Nicaragua faces new round of power blackouts

Unión Fenosa, Nicaragua's leading electricity distributor, announced the reimposition of rationing. Fenosa blamed the energy crisis and the government's failure to deliver 60 megawatts generated by two recently acquired mobile plants.

Thursday, May 8, 2008

In all, 600,000 Fenosa clients will be affected by blackouts of between three and seven hours. The blackouts will be rotated by region and time. "They will last as long as the energy crisis lasts, and who knows how long that will be," a Fenosa spokesman said.

More on this topic

Honduras: Growing Energy Demand and Lack of Electricity

August 2014

Because of problems in power plants the capacity for energy supply has been reduced from 1,400 MW to 1,200 MW, not enough to meet demand which now reaches 1,375 MW.

The energy crisis in Honduras has already forced the ENEE to ration the supply of energy in order to supply the entire country, albeit intermittently. There is currently a shortfall of about 200 MW to meet growing demand.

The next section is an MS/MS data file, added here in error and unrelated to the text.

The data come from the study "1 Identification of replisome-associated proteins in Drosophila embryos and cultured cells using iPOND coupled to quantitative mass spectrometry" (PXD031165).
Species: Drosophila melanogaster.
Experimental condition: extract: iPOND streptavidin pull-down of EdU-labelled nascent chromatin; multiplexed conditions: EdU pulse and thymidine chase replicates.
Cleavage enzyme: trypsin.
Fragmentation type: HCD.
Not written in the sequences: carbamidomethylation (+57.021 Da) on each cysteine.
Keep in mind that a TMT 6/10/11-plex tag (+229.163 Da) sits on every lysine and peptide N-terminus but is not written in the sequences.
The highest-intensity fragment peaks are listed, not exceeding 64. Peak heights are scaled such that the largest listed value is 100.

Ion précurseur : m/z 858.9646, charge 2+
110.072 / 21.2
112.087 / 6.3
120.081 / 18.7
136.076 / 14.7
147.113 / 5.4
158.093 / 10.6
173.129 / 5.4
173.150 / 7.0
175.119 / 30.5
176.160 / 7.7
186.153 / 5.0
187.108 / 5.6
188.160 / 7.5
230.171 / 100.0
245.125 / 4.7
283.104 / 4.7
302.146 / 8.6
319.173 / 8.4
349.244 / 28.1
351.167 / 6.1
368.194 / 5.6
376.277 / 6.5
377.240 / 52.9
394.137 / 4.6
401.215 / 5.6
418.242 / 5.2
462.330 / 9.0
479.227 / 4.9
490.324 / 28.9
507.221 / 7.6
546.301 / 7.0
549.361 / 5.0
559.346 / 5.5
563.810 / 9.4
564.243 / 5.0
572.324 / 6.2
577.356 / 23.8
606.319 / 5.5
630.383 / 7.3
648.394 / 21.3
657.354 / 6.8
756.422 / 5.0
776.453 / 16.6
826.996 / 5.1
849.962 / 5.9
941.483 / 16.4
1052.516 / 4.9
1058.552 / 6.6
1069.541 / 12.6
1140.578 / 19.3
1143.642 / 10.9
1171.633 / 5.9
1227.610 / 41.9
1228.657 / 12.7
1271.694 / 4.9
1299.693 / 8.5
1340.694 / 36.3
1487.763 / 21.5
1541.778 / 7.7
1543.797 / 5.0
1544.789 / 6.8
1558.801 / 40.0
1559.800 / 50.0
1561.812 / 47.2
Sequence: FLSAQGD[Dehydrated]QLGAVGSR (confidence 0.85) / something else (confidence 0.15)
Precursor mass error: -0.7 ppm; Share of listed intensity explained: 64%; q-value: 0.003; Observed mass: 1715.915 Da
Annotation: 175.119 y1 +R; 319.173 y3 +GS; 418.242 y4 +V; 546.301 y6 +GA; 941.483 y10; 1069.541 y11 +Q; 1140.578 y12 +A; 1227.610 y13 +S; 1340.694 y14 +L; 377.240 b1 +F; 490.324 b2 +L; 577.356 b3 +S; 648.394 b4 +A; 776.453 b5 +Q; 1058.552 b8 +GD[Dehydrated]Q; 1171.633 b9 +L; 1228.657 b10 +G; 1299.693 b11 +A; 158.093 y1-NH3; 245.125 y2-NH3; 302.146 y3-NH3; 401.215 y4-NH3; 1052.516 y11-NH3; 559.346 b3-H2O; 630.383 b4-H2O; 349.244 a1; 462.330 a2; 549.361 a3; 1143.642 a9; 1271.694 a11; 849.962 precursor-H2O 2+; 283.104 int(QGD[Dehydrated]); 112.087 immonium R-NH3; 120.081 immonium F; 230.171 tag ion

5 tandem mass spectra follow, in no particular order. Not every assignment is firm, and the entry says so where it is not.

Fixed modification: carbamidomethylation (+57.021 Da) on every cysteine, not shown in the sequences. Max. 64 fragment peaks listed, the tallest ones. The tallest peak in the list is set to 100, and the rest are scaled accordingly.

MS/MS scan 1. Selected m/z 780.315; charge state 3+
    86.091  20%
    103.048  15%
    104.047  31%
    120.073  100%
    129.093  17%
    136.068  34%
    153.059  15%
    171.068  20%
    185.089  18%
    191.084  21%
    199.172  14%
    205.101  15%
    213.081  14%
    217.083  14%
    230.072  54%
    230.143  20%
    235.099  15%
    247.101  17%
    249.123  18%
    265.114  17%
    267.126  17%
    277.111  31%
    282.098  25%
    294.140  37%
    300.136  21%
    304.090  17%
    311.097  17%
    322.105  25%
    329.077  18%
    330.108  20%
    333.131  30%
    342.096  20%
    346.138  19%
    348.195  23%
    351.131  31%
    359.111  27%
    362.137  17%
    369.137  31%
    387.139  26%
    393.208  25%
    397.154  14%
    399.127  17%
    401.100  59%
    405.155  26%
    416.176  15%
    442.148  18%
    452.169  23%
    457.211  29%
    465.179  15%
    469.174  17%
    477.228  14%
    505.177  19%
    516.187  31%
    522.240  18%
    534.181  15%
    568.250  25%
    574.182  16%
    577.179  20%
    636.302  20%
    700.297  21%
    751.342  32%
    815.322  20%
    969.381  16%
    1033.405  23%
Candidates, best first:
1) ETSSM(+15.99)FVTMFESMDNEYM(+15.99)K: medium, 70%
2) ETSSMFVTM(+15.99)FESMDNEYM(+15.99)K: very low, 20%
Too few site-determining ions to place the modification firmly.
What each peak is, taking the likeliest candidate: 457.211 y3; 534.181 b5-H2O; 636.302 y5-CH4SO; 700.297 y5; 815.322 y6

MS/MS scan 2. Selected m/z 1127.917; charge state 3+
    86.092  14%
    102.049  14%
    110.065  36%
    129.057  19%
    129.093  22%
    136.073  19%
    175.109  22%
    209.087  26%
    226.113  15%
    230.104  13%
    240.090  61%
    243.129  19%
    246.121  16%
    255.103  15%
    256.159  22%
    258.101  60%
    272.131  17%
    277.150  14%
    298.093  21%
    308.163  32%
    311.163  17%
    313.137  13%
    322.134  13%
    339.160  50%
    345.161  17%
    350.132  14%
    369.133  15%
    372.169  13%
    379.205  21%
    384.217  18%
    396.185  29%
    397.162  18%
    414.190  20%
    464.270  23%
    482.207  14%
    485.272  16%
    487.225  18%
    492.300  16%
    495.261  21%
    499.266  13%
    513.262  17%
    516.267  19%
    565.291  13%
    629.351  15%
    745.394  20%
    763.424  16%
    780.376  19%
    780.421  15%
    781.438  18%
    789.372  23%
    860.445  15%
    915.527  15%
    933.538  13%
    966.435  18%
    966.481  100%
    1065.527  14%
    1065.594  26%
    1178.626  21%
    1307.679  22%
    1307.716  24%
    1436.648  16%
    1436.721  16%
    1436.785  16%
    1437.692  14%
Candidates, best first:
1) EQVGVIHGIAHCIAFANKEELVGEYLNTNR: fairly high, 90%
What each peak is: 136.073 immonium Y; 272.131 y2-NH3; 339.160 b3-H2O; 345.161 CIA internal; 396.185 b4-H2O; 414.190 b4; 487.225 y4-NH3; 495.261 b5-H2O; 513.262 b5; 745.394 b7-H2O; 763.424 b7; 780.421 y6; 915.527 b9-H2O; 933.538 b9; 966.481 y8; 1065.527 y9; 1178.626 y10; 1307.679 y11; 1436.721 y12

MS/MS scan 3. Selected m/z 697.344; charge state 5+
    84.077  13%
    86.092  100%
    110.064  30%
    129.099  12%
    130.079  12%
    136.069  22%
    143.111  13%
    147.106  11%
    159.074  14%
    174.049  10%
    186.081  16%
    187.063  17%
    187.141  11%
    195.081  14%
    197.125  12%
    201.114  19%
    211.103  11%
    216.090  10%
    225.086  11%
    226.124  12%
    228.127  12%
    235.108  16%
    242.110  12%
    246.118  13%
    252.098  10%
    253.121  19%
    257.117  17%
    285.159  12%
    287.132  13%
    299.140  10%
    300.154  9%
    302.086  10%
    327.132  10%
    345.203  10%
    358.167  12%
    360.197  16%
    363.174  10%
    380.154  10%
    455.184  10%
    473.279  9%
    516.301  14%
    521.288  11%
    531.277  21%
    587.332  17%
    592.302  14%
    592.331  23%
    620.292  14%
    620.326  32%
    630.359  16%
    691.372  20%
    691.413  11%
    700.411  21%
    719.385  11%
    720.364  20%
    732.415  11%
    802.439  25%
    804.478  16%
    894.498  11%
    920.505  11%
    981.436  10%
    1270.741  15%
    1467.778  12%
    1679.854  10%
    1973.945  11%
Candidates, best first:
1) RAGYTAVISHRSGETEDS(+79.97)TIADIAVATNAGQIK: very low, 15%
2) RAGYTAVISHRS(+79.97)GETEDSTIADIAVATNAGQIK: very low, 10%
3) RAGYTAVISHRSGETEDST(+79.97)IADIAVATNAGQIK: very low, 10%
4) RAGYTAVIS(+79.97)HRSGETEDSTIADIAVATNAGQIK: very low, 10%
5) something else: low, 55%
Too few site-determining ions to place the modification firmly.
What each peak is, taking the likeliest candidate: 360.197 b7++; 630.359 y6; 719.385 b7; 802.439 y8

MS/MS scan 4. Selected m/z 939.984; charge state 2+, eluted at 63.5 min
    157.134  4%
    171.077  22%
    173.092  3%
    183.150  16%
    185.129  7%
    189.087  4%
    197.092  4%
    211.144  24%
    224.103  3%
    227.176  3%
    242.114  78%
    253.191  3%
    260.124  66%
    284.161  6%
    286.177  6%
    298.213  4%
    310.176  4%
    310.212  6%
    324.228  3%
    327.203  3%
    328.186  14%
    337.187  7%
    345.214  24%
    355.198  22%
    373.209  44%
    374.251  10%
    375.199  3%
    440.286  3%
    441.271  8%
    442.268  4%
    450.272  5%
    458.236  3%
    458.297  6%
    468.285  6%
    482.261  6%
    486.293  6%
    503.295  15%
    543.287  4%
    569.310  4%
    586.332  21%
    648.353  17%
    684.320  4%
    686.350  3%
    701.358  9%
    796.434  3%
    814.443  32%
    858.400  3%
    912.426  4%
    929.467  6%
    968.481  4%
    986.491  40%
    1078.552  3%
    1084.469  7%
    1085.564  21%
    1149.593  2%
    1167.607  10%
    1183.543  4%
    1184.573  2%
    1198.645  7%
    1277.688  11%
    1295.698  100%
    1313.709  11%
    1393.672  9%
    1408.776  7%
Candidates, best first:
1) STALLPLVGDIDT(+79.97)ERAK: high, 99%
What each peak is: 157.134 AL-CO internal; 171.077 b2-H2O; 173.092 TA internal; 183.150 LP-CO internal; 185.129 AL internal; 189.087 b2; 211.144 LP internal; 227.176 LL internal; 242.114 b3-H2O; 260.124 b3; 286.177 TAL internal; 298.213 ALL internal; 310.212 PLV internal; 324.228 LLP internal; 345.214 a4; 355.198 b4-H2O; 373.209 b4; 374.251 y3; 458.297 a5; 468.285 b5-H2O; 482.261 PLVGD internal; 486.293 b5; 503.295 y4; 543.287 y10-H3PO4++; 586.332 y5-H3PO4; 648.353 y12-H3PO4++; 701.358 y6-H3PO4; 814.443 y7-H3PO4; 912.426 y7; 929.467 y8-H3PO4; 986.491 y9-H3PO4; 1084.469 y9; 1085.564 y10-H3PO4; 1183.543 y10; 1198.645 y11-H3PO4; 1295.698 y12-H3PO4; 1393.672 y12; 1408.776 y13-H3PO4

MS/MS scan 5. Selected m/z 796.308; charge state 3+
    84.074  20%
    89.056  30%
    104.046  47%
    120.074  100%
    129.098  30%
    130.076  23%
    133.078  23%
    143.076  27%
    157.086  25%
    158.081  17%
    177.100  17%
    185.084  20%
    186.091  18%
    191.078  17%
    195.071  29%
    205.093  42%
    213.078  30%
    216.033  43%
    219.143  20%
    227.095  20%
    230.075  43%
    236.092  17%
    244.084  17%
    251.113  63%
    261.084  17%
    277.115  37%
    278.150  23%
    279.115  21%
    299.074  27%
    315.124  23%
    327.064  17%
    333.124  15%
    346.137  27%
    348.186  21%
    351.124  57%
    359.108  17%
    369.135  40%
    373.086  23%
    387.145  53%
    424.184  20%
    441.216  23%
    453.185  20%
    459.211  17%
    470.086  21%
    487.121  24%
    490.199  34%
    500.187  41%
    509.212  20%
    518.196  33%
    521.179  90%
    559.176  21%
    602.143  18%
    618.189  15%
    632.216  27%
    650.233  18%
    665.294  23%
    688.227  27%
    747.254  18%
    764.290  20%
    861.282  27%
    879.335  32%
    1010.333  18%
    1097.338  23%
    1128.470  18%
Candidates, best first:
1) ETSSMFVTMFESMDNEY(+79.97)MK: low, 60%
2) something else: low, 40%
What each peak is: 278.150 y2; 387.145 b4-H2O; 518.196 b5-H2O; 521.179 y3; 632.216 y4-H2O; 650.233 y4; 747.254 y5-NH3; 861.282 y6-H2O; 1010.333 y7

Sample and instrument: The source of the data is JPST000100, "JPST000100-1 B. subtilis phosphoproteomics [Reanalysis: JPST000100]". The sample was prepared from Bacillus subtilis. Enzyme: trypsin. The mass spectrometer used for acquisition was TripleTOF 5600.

$42 million in Losses from Energy Crisis

May 2013

The energy crisis in Panama is costing the country between $30 and $42 million per day, despite the saving measures in place.

So explained economist David Saied, who said that keeping air conditioners switched off reduces productivity (per person) by between 30% and 40%.

Energy Crisis Grows More and More Serious

May 2013

The Chamber of Commerce, Industries and Agriculture in Panama is urging the private sector to adopt urgent energy saving measures in order to avoid programmed blackouts.

The Chamber of Commerce, Industries and Agriculture of Panama (CCIAP) has asked the private sector to implement, with the utmost urgency, actions to reduce electricity consumption in order to delay the possibility of rationing, as if savings are not made, blackouts could be scheduled promptly.

Move to Update Energy Efficiency Law

February 2012

Costa Rican Industrialists have presented the government with an update list of equipment that is tax-exempt because it optimizes energy use.

Agustin Rodriguez, a member of the Institute for Business Excellence of the Chamber of Industries, said the aim is to improve the existing Act 7447, which regulates the rational use of energy by the public and private sectors.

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